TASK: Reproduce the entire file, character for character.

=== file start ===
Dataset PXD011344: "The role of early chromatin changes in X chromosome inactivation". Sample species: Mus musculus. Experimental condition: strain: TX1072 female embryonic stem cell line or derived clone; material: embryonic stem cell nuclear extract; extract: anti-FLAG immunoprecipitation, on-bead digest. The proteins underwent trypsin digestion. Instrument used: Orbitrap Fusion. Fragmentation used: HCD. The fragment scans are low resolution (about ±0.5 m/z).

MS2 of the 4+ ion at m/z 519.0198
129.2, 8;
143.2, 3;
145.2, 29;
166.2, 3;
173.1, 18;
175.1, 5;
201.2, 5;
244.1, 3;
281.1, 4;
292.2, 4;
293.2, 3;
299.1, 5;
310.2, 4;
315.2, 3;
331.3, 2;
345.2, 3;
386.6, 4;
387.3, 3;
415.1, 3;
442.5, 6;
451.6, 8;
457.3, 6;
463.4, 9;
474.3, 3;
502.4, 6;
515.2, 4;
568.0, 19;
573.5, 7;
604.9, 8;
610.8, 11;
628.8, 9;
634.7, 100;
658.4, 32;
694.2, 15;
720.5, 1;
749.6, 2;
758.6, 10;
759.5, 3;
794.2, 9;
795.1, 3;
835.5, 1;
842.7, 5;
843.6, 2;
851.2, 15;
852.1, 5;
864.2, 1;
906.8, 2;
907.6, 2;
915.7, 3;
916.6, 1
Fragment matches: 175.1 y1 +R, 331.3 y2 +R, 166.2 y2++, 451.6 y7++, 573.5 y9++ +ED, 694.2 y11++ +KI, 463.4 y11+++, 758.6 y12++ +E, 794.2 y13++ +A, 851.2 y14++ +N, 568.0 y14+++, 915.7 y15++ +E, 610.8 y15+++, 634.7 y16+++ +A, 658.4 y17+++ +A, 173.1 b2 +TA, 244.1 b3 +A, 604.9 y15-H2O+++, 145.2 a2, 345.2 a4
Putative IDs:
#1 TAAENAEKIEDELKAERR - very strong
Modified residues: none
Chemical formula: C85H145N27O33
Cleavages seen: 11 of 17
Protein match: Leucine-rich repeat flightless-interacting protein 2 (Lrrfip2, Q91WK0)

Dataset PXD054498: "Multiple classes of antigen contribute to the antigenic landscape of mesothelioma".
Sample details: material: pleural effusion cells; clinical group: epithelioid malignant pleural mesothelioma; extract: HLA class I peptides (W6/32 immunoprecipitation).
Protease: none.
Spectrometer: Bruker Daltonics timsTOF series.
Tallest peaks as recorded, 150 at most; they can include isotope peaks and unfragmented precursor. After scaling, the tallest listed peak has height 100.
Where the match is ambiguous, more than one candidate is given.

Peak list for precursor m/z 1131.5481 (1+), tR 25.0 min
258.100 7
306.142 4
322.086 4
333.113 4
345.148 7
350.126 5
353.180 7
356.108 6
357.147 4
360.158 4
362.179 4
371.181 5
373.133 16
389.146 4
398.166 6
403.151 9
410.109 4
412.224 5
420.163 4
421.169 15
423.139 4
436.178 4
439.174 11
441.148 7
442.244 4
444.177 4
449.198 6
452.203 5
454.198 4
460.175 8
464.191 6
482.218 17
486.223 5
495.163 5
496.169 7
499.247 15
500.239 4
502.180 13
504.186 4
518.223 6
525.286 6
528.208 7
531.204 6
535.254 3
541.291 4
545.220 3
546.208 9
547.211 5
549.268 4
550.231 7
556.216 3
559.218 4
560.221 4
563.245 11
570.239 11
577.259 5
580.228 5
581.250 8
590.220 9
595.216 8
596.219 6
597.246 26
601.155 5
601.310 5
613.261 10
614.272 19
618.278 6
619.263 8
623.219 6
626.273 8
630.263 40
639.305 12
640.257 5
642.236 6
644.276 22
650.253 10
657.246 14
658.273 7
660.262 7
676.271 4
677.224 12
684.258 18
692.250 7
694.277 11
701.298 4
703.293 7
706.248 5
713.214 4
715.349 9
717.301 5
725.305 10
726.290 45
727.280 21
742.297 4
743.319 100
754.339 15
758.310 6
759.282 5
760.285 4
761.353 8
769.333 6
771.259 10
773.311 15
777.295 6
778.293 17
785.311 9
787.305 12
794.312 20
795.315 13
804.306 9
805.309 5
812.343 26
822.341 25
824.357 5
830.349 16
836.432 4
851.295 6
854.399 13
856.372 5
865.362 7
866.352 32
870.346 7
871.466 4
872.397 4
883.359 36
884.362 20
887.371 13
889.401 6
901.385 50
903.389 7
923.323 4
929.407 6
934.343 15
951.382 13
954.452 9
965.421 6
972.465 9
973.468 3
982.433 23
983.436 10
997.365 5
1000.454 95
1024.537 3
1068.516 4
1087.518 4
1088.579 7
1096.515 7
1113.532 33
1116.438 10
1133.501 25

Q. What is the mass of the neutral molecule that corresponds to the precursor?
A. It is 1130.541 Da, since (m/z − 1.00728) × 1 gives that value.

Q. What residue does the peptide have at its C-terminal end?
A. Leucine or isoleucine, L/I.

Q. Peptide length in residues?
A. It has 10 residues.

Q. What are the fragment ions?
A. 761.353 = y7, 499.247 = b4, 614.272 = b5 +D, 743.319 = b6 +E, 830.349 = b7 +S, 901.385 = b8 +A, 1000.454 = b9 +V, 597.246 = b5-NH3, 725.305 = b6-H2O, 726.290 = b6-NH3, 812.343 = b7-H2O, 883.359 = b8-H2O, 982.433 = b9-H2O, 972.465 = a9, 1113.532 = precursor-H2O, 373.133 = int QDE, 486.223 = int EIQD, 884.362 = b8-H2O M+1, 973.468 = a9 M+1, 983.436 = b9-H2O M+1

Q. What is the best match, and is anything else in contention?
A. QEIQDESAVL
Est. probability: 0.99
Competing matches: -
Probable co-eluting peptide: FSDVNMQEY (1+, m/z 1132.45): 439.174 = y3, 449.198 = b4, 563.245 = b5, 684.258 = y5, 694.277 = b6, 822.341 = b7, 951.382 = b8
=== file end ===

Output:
Dataset PXD011344: "The role of early chromatin changes in X chromosome inactivation". Sample species: Mus musculus. Experimental condition: strain: TX1072 female embryonic stem cell line or derived clone; material: embryonic stem cell nuclear extract; extract: anti-FLAG immunoprecipitation, on-bead digest. The proteins underwent trypsin digestion. Instrument used: Orbitrap Fusion. Fragmentation used: HCD. The fragment scans are low resolution (about ±0.5 m/z).

MS2 of the 4+ ion at m/z 519.0198
129.2, 8;
143.2, 3;
145.2, 29;
166.2, 3;
173.1, 18;
175.1, 5;
201.2, 5;
244.1, 3;
281.1, 4;
292.2, 4;
293.2, 3;
299.1, 5;
310.2, 4;
315.2, 3;
331.3, 2;
345.2, 3;
386.6, 4;
387.3, 3;
415.1, 3;
442.5, 6;
451.6, 8;
457.3, 6;
463.4, 9;
474.3, 3;
502.4, 6;
515.2, 4;
568.0, 19;
573.5, 7;
604.9, 8;
610.8, 11;
628.8, 9;
634.7, 100;
658.4, 32;
694.2, 15;
720.5, 1;
749.6, 2;
758.6, 10;
759.5, 3;
794.2, 9;
795.1, 3;
835.5, 1;
842.7, 5;
843.6, 2;
851.2, 15;
852.1, 5;
864.2, 1;
906.8, 2;
907.6, 2;
915.7, 3;
916.6, 1
Fragment matches: 175.1 y1 +R, 331.3 y2 +R, 166.2 y2++, 451.6 y7++, 573.5 y9++ +ED, 694.2 y11++ +KI, 463.4 y11+++, 758.6 y12++ +E, 794.2 y13++ +A, 851.2 y14++ +N, 568.0 y14+++, 915.7 y15++ +E, 610.8 y15+++, 634.7 y16+++ +A, 658.4 y17+++ +A, 173.1 b2 +TA, 244.1 b3 +A, 604.9 y15-H2O+++, 145.2 a2, 345.2 a4
Putative IDs:
#1 TAAENAEKIEDELKAERR - very strong
Modified residues: none
Chemical formula: C85H145N27O33
Cleavages seen: 11 of 17
Protein match: Leucine-rich repeat flightless-interacting protein 2 (Lrrfip2, Q91WK0)

Dataset PXD054498: "Multiple classes of antigen contribute to the antigenic landscape of mesothelioma".
Sample details: material: pleural effusion cells; clinical group: epithelioid malignant pleural mesothelioma; extract: HLA class I peptides (W6/32 immunoprecipitation).
Protease: none.
Spectrometer: Bruker Daltonics timsTOF series.
Tallest peaks as recorded, 150 at most; they can include isotope peaks and unfragmented precursor. After scaling, the tallest listed peak has height 100.
Where the match is ambiguous, more than one candidate is given.

Peak list for precursor m/z 1131.5481 (1+), tR 25.0 min
258.100 7
306.142 4
322.086 4
333.113 4
345.148 7
350.126 5
353.180 7
356.108 6
357.147 4
360.158 4
362.179 4
371.181 5
373.133 16
389.146 4
398.166 6
403.151 9
410.109 4
412.224 5
420.163 4
421.169 15
423.139 4
436.178 4
439.174 11
441.148 7
442.244 4
444.177 4
449.198 6
452.203 5
454.198 4
460.175 8
464.191 6
482.218 17
486.223 5
495.163 5
496.169 7
499.247 15
500.239 4
502.180 13
504.186 4
518.223 6
525.286 6
528.208 7
531.204 6
535.254 3
541.291 4
545.220 3
546.208 9
547.211 5
549.268 4
550.231 7
556.216 3
559.218 4
560.221 4
563.245 11
570.239 11
577.259 5
580.228 5
581.250 8
590.220 9
595.216 8
596.219 6
597.246 26
601.155 5
601.310 5
613.261 10
614.272 19
618.278 6
619.263 8
623.219 6
626.273 8
630.263 40
639.305 12
640.257 5
642.236 6
644.276 22
650.253 10
657.246 14
658.273 7
660.262 7
676.271 4
677.224 12
684.258 18
692.250 7
694.277 11
701.298 4
703.293 7
706.248 5
713.214 4
715.349 9
717.301 5
725.305 10
726.290 45
727.280 21
742.297 4
743.319 100
754.339 15
758.310 6
759.282 5
760.285 4
761.353 8
769.333 6
771.259 10
773.311 15
777.295 6
778.293 17
785.311 9
787.305 12
794.312 20
795.315 13
804.306 9
805.309 5
812.343 26
822.341 25
824.357 5
830.349 16
836.432 4
851.295 6
854.399 13
856.372 5
865.362 7
866.352 32
870.346 7
871.466 4
872.397 4
883.359 36
884.362 20
887.371 13
889.401 6
901.385 50
903.389 7
923.323 4
929.407 6
934.343 15
951.382 13
954.452 9
965.421 6
972.465 9
973.468 3
982.433 23
983.436 10
997.365 5
1000.454 95
1024.537 3
1068.516 4
1087.518 4
1088.579 7
1096.515 7
1113.532 33
1116.438 10
1133.501 25

Q. What is the mass of the neutral molecule that corresponds to the precursor?
A. It is 1130.541 Da, since (m/z − 1.00728) × 1 gives that value.

Q. What residue does the peptide have at its C-terminal end?
A. Leucine or isoleucine, L/I.

Q. Peptide length in residues?
A. It has 10 residues.

Q. What are the fragment ions?
A. 761.353 = y7, 499.247 = b4, 614.272 = b5 +D, 743.319 = b6 +E, 830.349 = b7 +S, 901.385 = b8 +A, 1000.454 = b9 +V, 597.246 = b5-NH3, 725.305 = b6-H2O, 726.290 = b6-NH3, 812.343 = b7-H2O, 883.359 = b8-H2O, 982.433 = b9-H2O, 972.465 = a9, 1113.532 = precursor-H2O, 373.133 = int QDE, 486.223 = int EIQD, 884.362 = b8-H2O M+1, 973.468 = a9 M+1, 983.436 = b9-H2O M+1

Q. What is the best match, and is anything else in contention?
A. QEIQDESAVL
Est. probability: 0.99
Competing matches: -
Probable co-eluting peptide: FSDVNMQEY (1+, m/z 1132.45): 439.174 = y3, 449.198 = b4, 563.245 = b5, 684.258 = y5, 694.277 = b6, 822.341 = b7, 951.382 = b8